Journalists in Europe are suffering violence, intimidation and self-censorship, according to a new survey by the Council of Europe.
Almost one third of those questioned said they had experienced intimidation and violence as a result of their work, which had impacted their private lives and forced many to self-censor. More than two-thirds reported suffering threats of violence, one third cited police intimidation and 53 per cent said they were subjected to online harassment.
The International News Safety Institute (INSI) was among five press freedom and media safety organisations that participated in the research, which sampled 940 journalists reporting from Council of Europe member states and Belarus.
“From physical attacks to online harassment and targeted surveillance, this report is just a snapshot of the range of tactics employed to threaten and silence journalists,” said INSI’s assistant director Anna Bevan who contributed to the study.
“It shows that risks are not just limited to war reporting and countries in conflict but affect every journalist who attempts to hold power to account.”
The survey found high levels of self-censorship among journalists. One in five said that they felt pressured to present their reports in ways that were more amenable to their employers. Many felt compelled to tone down controversial stories, withhold information or abandon stories altogether.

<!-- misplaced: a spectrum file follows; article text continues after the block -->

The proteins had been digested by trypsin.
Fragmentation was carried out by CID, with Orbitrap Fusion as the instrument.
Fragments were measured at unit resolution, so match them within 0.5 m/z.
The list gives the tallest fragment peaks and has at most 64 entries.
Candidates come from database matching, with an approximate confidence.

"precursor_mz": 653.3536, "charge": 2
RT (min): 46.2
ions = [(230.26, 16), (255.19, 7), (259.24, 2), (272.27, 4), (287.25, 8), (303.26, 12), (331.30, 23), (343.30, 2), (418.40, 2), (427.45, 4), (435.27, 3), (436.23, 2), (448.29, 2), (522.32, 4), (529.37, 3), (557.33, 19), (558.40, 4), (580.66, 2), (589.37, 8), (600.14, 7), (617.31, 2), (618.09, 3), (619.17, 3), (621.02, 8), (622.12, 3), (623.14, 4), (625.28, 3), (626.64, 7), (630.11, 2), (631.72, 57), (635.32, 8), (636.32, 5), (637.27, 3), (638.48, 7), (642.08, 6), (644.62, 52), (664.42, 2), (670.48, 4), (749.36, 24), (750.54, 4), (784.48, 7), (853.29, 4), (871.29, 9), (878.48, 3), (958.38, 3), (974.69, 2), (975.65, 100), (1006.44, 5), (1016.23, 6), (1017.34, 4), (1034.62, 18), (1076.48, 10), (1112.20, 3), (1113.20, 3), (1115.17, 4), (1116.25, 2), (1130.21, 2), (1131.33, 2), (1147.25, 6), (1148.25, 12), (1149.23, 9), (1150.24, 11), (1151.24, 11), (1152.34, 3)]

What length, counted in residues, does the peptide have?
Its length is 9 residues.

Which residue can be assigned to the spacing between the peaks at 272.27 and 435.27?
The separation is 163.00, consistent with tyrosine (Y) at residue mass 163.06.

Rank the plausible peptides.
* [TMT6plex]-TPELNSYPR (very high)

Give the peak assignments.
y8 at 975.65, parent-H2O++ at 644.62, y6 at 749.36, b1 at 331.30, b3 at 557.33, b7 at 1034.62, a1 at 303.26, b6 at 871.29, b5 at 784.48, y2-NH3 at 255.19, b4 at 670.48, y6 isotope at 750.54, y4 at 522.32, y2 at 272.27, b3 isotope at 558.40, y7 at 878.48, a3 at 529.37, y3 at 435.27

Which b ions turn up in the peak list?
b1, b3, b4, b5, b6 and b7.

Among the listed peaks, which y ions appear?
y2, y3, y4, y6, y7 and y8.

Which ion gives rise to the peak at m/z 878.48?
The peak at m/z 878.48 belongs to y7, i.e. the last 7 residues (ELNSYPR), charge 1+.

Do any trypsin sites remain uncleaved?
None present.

Almost one quarter said that over the last three years they had experienced judicial intimidation (arrest, threat of prosecution or actual prosecution), mostly through defamation laws.
“The obligation to create an environment in which journalists can work free from fear of violence and intimidation rests primarily with national authorities,” said Thorbjørn Jagland, secretary general of the Council of Europe.
“They alone have the power to enact journalist-friendly legislation, to establish the conditions for a pluralist media landscape and to investigate and prosecute instances of unwarranted interference.”
Jagland called on the Council of Europe’s 47 member states to fully implement its 2016 recommendation on affording journalists protection and safety in their work "to create a climate of open debate and free speech."
The study was conducted by experts at the University of Malta and carried out with the support of the Association of European Journalists, the European Federation of Journalists, Index on Censorship, INSI and Reporters without Borders.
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